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July 29, 2014 | NPR · House and Senate negotiators reached a compromise, $17 billion agreement to improve medical care for veterans. The deal comes in the final week before Congress leaves town for a monthlong recess.
 
July 29, 2014 | NPR · Washington Post reporter Liz Sly tells Renee Montagne that U.S. arms may be flowing to moderate Syrian rebels, but the aid seems to be too little too late to affect the course of the civil war.
 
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July 28, 2014 | NPR · The militant group threatens to kill parents who immunize their children. As a result, polio has come roaring back in Pakistan. Eradication now hinges on whether the country can control the virus.
 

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July 28, 2014 | NPR · A new salvo has been fired in the fight over teacher tenure. A group led by former TV anchor Campbell Brown filed a complaint in New York state court, arguing that tenure laws are preventing the state from providing every child with the "sound, basic education" its constitution guarantees.
 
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July 28, 2014 | NPR · Why are so many low-income and minority kids getting second-class educations in the U.S.? That question is at the center of the heated debate about tenure protections and who gets them.
 
July 28, 2014 | NPR · Only one movie in July, Transformers: Age of Extinction, has broken the 100 million mark during its opening weekend. Box office receipts all summer have proven anemic. Paul Dergarabedian, a senior media analyst with RENTRAK, talks to Audie Cornish about the box office slump.
 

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July 26, 2014 | NPR · Hezbollah has been a longtime ally of Hamas, but during this most recent conflict between Israel and Gaza they've taken a sideline role. NPR's Scott Simon talks to the BBC's Kim Ghattas in Beirut.
 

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July 27, 2014 | NPR · Fighting in Ukraine near the crash site of Malaysia Airlines Flight MH17 has international investigators staying away. NPR's Arun Rath talks with OSCE's Michael Bociurkiw about the investigation.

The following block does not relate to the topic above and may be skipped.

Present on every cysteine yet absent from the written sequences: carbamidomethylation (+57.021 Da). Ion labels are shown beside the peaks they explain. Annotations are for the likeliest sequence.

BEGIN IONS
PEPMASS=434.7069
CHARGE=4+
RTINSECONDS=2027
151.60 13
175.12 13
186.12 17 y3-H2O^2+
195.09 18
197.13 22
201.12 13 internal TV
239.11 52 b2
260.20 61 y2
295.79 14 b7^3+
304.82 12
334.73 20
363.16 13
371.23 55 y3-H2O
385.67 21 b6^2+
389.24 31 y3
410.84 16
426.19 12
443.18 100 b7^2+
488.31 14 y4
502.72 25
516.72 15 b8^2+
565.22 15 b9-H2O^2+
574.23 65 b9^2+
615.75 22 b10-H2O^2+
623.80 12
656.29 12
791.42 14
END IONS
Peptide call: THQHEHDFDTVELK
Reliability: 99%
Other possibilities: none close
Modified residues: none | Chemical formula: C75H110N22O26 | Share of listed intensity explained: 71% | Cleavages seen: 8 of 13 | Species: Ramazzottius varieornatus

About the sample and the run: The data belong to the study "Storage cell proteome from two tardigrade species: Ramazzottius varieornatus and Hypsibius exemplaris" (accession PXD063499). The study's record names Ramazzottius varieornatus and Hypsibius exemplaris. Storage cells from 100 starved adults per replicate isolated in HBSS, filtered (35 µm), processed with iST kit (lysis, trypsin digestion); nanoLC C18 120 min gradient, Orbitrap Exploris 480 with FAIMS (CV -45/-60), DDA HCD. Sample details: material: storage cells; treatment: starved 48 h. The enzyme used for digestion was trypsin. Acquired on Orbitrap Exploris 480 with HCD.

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genetically modified food

Feb 6, 2014 — In an open acknowledgement that many consumers are annoyed that GMO ingredients aren't labeled, a coalition announced Thursday that it does support labeling. But it wants a federal standard to be voluntary, and it wants to keep states from passing any more mandatory labeling measures.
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Feb 4, 2014 — Many American food companies, responding to consumer demands, are looking for grain that's not genetically modified. It turns out that non-GMO corn and soybeans aren't hard to find. Years ago, grain traders set up a supply chain to deliver non-GMO grain from U.S. farmers to customers in Japan.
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Jan 10, 2014 — If you're confused by the fight over genetically modified food — and even more if your mind is already made up — you might want to turn to an investigation of the topic carried out by the environmental website Grist. Instead of preaching to the deep-green choir, Grist's in-depth series questioned its faith.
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Jan 8, 2014 — A small Canadian company has created a genetically engineered apple that doesn't go brown when you slice it. It's waiting for approval from the U.S. Department of Agriculture. But some apple producers are worried that this new product will taint the apple's wholesome, all-natural image.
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Jan 7, 2014 — Recent reporting on genetically modified organisms (GMOs) has commentator Adam Frank questioning his views on the subject. At what point must belief in an ideal crumble in the face of evidence?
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Nov 7, 2013 — The "no" campaign appears to have an insurmountable lead in early counts with 54 percent of votes. The ballot initiative in favor of labeling had strong public support two months ago. But food companies spent millions to persuade voters that the labels would increase the cost of groceries.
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Oct 16, 2013 — The campaign to label foods containing genetically modified organisms is gaining ground in some parts of the U.S. But GMO ingredients are found in some 70 percent of foods we buy in the U.S. Would a ubiquitous GMO label scare off consumers, or would they learn to accept it and buy anyway?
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Sep 17, 2013 — Tufts University says that one of its researchers violated ethics rules while carrying out a study of genetically modified "golden rice" in China. The study showed that the rice can fight malnutrition, but researchers didn't provide enough information to the parents of the children who ate it, Tufts says.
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Sep 17, 2013 — Farmers say they need to produce food as efficiently as possible in order to feed the world. It's high-tech agriculture's claim to the moral high ground in the debate over how best to grow food. But is it true?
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Jul 31, 2013 — Genetically modified crops are here to stay. How should we react? Commentator Marcelo Gleiser says it's time for scientists to take a larger role in the debate, bringing what we know out into the light and asking the important questions that are yet to be answered.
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more genetically modified food from NPR